The Lovers on the Bridge (France, 1991), Leos Carax’s tale of l’amour fou, was the most expensive film ever made in France at the time and remains one of the most ravishing made anywhere ever. It was also a commercial disaster, alternately celebrated as a triumph of personal expression and vilified as the French equivalent of Heaven’s Gate, and despite the presence of Juliette Binoche it was almost a decade before the film finally made it to American shores. The Lovers on the Bridge is the American title, a rather prosaic translation of Les Amant du Pont-Neuf. In French, the title references the oldest bridge spanning the Seine in Paris and all the history and romance that name embodies.
Alex (the superb Denis Lavant), a volatile, alcoholic street performer with a lovable impulsiveness that masks deeper mental scars, lives on the closed-for-repairs Pont-Neuf with his best friend/mentor Hans (Klaus-Michale Gruber), who regulates his alcohol and administers his medication. Into their lives wanders Michele (Binoche), an emotionally distraught artist slowly losing her sight. As impulsive as Alex, she embraces the scruffy street performer like a soul mate and the two find a sort of equilibrium with each other, living a bohemian fantasy life of undisturbed plenty. And when that fantasy is disturbed by a possible cure for her failing eyesight, Alex prevents her from discovering a salvation that could take her away, the epitome of l’amour fou in the wildly melodramatic world of Carax.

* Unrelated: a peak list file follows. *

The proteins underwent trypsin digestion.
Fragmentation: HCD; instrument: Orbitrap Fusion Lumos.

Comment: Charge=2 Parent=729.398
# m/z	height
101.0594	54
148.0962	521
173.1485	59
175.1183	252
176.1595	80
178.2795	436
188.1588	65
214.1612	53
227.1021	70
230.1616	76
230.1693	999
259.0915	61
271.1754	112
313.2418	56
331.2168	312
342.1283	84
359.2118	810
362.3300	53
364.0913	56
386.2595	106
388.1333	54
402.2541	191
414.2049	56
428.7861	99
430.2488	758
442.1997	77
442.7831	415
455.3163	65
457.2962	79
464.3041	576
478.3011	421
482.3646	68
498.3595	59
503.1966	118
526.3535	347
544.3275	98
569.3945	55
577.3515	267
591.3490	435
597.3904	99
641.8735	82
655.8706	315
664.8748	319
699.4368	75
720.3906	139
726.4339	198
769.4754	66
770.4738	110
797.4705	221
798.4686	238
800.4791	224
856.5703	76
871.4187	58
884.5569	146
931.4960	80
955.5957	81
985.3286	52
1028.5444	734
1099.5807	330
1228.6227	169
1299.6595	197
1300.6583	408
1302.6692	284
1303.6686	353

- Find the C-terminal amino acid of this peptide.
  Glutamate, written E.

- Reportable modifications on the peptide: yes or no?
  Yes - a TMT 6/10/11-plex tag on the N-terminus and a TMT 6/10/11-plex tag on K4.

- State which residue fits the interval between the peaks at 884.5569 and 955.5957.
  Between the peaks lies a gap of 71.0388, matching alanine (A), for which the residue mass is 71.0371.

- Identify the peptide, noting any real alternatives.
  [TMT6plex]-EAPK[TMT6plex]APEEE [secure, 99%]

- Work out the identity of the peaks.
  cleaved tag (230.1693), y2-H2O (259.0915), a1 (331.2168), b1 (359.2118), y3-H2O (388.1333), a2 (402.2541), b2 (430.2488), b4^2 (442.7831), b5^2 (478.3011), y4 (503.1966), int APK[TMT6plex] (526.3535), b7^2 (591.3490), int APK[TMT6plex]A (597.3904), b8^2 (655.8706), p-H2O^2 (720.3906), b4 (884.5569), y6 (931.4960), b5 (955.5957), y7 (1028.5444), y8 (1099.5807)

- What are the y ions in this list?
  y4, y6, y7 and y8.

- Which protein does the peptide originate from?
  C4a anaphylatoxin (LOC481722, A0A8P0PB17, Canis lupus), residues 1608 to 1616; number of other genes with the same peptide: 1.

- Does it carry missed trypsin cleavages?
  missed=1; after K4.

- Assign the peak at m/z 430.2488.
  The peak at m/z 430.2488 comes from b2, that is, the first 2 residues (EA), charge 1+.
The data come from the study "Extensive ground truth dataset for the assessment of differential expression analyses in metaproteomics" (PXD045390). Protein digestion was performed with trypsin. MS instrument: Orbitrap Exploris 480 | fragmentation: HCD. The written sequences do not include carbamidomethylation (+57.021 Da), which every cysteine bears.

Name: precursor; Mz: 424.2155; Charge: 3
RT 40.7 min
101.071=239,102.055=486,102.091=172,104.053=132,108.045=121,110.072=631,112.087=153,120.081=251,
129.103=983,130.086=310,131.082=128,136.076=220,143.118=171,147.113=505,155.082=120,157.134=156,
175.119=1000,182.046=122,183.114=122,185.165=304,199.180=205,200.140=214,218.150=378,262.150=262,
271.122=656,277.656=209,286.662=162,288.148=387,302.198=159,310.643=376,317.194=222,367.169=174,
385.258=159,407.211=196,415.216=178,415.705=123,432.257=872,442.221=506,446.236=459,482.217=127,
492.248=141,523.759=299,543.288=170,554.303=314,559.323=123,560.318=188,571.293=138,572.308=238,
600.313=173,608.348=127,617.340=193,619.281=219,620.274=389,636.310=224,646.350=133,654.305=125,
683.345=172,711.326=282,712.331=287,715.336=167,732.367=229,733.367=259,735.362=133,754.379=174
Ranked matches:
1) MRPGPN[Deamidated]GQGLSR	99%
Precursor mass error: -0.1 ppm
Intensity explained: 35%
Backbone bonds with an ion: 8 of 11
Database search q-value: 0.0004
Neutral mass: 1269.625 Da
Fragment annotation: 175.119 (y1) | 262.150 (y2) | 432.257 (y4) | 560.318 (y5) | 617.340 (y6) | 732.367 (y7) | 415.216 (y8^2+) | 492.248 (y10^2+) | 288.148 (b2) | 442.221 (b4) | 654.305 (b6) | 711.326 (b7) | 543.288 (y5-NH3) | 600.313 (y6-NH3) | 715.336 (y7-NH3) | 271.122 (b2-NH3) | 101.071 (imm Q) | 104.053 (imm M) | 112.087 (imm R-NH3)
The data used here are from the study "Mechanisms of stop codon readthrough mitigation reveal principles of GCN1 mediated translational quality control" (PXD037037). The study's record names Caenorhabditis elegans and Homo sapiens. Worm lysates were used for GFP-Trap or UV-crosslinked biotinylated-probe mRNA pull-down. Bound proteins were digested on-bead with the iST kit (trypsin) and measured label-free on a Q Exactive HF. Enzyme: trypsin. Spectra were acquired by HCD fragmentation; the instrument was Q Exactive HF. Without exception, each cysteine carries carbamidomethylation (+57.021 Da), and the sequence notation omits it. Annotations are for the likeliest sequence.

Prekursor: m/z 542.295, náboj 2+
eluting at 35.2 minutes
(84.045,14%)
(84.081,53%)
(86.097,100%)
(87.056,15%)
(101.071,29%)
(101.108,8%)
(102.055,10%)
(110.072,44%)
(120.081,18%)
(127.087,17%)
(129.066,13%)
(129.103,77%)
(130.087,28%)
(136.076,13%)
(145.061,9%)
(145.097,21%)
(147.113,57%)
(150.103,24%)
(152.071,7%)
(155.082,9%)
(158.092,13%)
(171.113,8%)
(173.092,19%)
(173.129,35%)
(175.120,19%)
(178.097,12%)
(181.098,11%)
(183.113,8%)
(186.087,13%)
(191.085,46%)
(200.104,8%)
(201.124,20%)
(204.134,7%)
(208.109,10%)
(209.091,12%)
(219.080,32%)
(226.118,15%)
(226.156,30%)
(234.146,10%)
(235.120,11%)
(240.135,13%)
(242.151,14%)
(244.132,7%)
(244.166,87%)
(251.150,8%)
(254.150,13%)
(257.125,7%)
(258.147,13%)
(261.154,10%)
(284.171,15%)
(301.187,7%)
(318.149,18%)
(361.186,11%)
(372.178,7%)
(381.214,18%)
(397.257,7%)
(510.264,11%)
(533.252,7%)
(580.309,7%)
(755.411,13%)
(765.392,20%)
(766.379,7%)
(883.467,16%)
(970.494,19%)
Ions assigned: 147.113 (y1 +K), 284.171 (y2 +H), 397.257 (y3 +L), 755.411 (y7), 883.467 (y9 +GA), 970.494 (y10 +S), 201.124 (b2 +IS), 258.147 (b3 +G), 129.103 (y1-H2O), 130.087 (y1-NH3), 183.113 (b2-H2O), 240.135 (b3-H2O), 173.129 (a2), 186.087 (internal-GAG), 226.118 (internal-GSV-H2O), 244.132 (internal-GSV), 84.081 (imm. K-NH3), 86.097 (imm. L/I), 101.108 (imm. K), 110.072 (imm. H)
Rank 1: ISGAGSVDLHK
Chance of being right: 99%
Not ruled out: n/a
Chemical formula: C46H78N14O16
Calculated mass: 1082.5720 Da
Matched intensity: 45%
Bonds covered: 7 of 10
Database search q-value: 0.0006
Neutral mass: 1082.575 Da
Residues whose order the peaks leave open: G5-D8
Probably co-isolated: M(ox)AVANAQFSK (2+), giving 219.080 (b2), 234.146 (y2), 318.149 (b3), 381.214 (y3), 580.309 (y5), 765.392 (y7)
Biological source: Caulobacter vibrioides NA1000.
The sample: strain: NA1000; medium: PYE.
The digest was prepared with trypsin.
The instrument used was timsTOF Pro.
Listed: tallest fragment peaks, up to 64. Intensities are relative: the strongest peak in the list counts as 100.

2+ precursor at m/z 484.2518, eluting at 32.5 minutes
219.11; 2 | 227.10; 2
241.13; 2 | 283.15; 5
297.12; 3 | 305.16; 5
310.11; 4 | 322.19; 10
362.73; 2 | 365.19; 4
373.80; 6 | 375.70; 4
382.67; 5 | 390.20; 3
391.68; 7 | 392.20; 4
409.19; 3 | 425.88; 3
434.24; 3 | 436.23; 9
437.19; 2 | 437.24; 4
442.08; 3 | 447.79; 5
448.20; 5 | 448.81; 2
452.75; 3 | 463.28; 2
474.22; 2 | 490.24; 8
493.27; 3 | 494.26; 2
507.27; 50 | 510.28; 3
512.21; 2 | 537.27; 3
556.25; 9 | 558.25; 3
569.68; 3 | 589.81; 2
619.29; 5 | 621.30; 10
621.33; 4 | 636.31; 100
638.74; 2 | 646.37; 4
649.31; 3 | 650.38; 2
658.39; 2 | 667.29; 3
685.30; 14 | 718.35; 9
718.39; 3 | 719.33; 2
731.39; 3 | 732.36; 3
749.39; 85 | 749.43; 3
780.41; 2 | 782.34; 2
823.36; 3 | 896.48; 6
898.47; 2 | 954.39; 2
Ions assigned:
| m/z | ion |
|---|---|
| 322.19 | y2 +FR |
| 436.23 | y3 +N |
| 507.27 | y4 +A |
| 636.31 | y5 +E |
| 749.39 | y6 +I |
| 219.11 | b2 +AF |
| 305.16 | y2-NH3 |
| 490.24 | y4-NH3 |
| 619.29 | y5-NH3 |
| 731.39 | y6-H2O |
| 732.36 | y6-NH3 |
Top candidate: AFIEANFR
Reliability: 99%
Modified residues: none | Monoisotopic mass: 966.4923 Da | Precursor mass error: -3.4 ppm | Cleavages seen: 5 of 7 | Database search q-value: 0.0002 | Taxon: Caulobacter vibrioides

Carax feels more deeply for Alex than I do, suggesting his outpouring of love can in some ways redeem his essentially selfish nature, that his passion overcomes his campaign to keep Michele his own at the expense of her art and her sight. But there’s no denying Carax’s emotional and cinematic passion. Lovers on the Bridge is informed by Carax’s cinematic intelligence and a tremendous confidence. In Carax’s Paris, a locksmith turned street person can jimmy his way into one of the most heavily protected art museums in the world (just to admire the beauty by candlelight) and three homeless souls can make the Pont-Neuf, the oldest and most famous bridge in Paris closed off for repairs, their home for a summer undisturbed by police, miscreants, or for that matter repair workers.
The result is a lush cinematic painting of love, passion, and madness expressed in a romantic surrealist style and images charged with color and magic: water skiing down the Seine as strings of lights dance on the water, fireworks exploding overhead while the lovers giggle in a private joke underneath, Alex leaping and somersaulting while blowing flowers of fire during a street performance. It’s a cinema of unbound emotion and it is amazing.
It won three European Film Awards, for actress Juliette Binoche, cinematography by Jean-Yves Escoffier, and editing by Nelly Quettier, and earned a BAFTA nomination.
For a more in-depth look, see Sean Axmaker’s Blu-ray review at Parallax View.
Rated R, in French with English subtitles
Also on Blu-ray and DVD and on SVOD through Amazon Video, iTunes, GooglePlay, Fandango, Vudu and/or other services. Availability may vary by service.
Lovers on the Bridge [Blu-ray]
Lovers on the Bridge [DVD]
Kino Lorber delivers the film’s Blu-ray debut and a new DVD edition (unseen for this review). The Blu-ray improves upon the previous American DVD release with more accurate skin tones, richer colors, and greater texture and detail. Features the video essay “Water and Stone” (9 minutes) by Cristina Alvarez Lopez & Adrian Martin, originally produced for the website / streaming service MUBI, and the original trailer, plus a 12-page booklet with an essay by Ignatiy Vishnevetsky.